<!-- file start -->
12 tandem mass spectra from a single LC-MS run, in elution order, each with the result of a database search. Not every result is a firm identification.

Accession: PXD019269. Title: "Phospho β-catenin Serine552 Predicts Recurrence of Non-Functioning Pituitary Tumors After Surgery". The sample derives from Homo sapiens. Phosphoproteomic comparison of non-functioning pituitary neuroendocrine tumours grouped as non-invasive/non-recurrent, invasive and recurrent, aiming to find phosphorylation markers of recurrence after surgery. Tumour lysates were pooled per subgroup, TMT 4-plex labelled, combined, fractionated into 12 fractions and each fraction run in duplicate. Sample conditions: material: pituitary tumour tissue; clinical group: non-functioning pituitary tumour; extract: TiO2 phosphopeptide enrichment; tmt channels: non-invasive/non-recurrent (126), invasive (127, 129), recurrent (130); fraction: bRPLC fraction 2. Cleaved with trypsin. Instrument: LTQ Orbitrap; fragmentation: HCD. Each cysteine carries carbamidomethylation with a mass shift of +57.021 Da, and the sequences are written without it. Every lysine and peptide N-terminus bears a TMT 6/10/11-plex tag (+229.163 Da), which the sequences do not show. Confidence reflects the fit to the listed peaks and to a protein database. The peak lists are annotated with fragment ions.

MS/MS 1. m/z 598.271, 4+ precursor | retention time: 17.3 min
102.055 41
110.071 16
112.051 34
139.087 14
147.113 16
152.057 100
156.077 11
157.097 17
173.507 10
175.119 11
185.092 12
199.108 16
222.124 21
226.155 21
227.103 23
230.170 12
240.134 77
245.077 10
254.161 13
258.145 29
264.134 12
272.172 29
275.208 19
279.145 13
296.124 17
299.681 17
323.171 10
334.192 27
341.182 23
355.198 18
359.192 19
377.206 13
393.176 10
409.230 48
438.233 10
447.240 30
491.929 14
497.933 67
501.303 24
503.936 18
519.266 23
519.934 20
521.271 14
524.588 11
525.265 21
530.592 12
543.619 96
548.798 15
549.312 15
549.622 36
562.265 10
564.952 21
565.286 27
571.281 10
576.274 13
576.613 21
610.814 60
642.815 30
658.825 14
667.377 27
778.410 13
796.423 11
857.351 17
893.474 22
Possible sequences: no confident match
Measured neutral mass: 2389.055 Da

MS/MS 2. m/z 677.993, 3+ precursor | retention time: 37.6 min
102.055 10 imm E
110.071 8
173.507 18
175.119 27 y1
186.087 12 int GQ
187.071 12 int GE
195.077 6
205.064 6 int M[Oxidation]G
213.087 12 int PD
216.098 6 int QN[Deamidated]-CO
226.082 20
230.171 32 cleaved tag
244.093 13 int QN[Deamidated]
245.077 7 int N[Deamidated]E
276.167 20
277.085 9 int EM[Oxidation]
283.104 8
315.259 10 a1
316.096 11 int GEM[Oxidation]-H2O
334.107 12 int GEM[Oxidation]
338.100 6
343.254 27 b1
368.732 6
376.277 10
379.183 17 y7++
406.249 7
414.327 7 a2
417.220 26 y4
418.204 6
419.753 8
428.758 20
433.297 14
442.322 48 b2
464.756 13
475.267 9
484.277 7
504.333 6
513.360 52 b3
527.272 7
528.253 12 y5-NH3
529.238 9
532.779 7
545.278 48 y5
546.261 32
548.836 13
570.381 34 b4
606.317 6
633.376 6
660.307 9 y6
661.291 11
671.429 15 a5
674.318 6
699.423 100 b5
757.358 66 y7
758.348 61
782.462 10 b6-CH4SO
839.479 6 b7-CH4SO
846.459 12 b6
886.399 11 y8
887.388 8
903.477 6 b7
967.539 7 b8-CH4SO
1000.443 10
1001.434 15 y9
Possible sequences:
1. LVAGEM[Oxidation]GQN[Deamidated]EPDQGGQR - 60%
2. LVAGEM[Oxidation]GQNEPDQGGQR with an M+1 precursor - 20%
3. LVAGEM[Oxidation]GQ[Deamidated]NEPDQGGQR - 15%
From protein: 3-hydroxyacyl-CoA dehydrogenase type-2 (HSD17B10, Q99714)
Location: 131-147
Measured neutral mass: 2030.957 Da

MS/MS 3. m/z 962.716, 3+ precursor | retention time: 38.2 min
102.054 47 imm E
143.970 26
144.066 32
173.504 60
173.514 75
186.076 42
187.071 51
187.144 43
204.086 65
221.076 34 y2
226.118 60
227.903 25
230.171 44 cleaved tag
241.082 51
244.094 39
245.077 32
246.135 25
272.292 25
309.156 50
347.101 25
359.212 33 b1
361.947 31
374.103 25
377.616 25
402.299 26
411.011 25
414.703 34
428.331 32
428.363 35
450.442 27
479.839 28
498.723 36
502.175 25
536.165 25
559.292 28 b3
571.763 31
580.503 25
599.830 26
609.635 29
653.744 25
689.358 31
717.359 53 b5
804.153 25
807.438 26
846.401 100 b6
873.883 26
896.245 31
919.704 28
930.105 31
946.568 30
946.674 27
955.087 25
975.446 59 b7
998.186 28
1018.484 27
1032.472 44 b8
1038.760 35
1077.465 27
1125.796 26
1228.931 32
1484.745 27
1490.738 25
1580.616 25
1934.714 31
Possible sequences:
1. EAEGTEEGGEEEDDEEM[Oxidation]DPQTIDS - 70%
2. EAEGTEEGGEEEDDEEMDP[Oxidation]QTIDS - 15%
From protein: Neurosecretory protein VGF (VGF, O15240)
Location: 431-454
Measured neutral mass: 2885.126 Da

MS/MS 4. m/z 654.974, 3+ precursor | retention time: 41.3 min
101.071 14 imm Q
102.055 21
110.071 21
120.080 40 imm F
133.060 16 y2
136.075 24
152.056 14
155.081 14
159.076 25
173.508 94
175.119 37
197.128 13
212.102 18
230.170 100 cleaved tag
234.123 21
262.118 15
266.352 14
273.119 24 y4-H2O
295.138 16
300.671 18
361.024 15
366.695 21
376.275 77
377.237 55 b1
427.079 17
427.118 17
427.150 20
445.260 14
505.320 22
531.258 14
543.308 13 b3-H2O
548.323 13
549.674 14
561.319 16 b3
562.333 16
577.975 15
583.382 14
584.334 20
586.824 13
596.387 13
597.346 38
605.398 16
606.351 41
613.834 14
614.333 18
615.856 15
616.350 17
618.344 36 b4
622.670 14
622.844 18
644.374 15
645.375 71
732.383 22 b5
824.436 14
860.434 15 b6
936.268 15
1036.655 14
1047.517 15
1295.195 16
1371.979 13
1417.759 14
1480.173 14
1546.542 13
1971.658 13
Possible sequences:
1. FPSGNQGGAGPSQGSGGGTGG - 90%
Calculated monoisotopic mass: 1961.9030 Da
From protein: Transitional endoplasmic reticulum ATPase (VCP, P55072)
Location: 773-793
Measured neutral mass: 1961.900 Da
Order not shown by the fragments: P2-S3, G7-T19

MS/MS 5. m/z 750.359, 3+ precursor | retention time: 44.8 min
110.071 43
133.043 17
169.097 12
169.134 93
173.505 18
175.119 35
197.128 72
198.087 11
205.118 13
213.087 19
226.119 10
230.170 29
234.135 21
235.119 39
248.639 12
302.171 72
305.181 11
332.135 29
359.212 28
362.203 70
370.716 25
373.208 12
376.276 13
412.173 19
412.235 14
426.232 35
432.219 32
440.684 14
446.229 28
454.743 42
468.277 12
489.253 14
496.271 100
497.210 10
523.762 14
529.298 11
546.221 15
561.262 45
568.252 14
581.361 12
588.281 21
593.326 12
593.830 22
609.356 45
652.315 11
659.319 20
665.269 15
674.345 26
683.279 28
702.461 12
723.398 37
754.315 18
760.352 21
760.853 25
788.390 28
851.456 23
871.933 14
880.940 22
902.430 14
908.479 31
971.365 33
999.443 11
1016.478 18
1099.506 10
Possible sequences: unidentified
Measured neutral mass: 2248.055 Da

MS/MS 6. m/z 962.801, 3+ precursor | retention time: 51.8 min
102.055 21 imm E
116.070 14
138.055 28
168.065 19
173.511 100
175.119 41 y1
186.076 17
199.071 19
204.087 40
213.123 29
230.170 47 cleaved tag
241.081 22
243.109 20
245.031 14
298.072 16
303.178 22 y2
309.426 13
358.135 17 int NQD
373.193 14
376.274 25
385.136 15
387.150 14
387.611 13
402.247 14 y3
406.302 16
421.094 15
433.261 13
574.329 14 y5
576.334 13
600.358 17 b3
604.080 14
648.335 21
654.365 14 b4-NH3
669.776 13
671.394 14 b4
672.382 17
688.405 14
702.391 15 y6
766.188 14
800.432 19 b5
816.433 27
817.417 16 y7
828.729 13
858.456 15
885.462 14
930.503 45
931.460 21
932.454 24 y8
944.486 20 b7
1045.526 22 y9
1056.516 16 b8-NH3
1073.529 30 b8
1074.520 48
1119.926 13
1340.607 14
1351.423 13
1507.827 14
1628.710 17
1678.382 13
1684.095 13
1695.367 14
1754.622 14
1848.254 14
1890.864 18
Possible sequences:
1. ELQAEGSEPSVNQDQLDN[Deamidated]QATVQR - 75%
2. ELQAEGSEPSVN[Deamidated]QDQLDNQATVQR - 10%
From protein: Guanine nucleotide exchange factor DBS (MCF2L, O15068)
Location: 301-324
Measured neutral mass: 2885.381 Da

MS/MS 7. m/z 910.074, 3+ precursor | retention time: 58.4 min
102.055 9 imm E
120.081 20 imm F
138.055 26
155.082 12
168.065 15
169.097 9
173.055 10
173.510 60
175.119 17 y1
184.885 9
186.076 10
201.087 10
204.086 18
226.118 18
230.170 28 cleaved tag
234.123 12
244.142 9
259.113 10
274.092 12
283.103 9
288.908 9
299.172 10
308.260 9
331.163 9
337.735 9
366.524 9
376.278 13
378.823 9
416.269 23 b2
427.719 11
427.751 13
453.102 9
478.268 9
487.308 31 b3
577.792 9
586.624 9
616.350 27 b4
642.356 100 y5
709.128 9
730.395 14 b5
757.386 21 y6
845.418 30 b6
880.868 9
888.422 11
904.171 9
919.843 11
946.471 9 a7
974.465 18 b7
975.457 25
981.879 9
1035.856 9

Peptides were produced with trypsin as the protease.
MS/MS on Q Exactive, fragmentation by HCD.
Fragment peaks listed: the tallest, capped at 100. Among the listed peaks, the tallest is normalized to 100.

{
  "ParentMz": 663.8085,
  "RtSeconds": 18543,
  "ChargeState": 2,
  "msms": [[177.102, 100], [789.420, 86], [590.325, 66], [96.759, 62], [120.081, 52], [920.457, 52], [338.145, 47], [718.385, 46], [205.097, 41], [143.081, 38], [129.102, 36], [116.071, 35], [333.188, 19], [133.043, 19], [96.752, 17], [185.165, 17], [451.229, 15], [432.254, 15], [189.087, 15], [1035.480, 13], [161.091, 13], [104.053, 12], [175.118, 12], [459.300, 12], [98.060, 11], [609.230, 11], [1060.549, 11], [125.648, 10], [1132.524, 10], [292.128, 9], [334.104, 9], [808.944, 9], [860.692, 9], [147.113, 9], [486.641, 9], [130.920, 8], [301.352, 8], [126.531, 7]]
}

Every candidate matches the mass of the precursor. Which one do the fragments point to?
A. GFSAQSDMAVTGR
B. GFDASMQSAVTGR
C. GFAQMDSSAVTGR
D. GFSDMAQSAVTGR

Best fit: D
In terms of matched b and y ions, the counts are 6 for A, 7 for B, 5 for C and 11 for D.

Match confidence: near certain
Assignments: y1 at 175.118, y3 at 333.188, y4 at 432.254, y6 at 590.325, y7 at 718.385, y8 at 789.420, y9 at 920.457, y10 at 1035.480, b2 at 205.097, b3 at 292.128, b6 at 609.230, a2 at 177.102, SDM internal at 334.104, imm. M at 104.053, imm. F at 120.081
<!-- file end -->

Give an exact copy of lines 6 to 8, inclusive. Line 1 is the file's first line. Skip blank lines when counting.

112.051 34
139.087 14
147.113 16